Don’t forget to prep the inside of the vehicle as well. Completely vacuum out the interior, making sure to get under the seats, in between the cracks of the seats and the floors. To be more thorough, you can take it in to get detailed by a professional. Be sure to check for any crumbs or any other food that could be lurking in the hidden areas. You don’t want that crumb in your back seat to attract pests. You can also buy a box of dryer sheets and place a few throughout the car because the smell of these has a tendency to ward off any unwanted visitors.

You’ll also want to check and prep the tires. Check each tire for any damage like cracks, nails or slow leaks. Ensure the tires are inflated to their proper PSI, which is listed on the tires or inside the door. Be careful not over-inflate. Filling the tires to max pressure will help prevent the tires forming flat spots and also help compensate for loss of pressure during storage, especially during cold months.

Close all doors and windows securely. If you are storing during hot months, leaving a small crack in the window can help with ventilation. You can remove the wiper blades from the vehicle to help them from drying out, cracking or sticking. I have also read that you can wrap them with a clean cloth. Plug up the exhaust pipe with a clean cloth or rag to help dust or unwanted things from getting in. Also, put a post on the steering wheel to help remind yourself of anything you need to do before taking the vehicle back out; such as replacing the wipers or battery, or changing the oil. The addition of a desiccant pack can also help absorb any extra moisture, which will protect your vehicle from possible damage.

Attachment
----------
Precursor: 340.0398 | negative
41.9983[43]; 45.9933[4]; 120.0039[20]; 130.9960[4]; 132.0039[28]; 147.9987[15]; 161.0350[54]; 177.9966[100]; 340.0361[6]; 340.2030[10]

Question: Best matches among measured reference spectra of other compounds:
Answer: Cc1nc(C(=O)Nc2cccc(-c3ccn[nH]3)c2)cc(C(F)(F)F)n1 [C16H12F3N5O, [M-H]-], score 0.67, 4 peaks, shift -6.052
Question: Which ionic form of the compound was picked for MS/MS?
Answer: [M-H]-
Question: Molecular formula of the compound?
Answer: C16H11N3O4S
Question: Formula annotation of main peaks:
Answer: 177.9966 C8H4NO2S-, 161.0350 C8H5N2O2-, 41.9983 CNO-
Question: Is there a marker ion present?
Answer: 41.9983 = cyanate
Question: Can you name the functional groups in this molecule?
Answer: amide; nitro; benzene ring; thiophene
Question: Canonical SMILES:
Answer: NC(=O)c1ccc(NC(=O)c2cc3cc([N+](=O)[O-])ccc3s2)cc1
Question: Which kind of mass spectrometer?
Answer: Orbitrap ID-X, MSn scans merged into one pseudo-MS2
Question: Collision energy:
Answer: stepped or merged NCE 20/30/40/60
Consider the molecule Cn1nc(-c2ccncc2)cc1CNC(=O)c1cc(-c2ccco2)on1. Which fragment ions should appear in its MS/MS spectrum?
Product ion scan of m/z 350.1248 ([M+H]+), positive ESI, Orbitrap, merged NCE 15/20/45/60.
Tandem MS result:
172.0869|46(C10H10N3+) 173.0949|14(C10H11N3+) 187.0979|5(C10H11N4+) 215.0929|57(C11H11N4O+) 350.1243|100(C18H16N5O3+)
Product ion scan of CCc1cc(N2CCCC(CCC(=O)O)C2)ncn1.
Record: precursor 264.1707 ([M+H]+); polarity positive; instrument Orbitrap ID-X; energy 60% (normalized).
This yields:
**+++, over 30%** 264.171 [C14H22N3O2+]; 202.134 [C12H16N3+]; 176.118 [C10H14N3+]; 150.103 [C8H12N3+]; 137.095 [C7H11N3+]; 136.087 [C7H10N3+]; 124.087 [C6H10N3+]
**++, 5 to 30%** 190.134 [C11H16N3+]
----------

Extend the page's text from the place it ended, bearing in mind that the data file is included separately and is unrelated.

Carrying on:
Whether storing the vehicle indoors or outdoors, it is good to invest in a quality vehicle cover. Look for one that is breathable and made for your model and year. Check that the vehicle is in park and the parking brake is NOT engaged before you put the cover on. Cold weather can cause the parking break to get stuck; so block off the tires instead to be safe.

Make sure to keep all insurance and registration up-to-date on the vehicle. It may be tempting to let them go, but this could cause issues with lapses in coverage. You can also check with your provider to see what they recommend. Also, keeping your insurance and registration current will help if anything unexpected should happen while in storage. The last thing you want is for damage to occur and you aren’t protected. One thing to note as part of our rental agreement, if you store your vehicle in one of our storage units or in a parking space on the property, you must keep your vehicle’s insurance and registration current and valid.

When it is time to get your vehicle out of storage and back on the road, you need to follow a few steps. Check for any damage, unblock any pipes (mufflers, exhaust), replace or remove cover on wipers, check tire pressure, check breaks or rotors for any signs of rust (sometimes this will come off while driving), replace the battery if removed and give the car a wash inside and out to remove any accumulated dust or debris. Also, if it was stored for a prolonged period of time, consider doing that oil change.

If you have any questions about storing your vehicle, you can contact us or talk with our knowledgeable property managers. And, if you are ready to start using self storage for your vehicle, you can rent a storage unit online 24/7.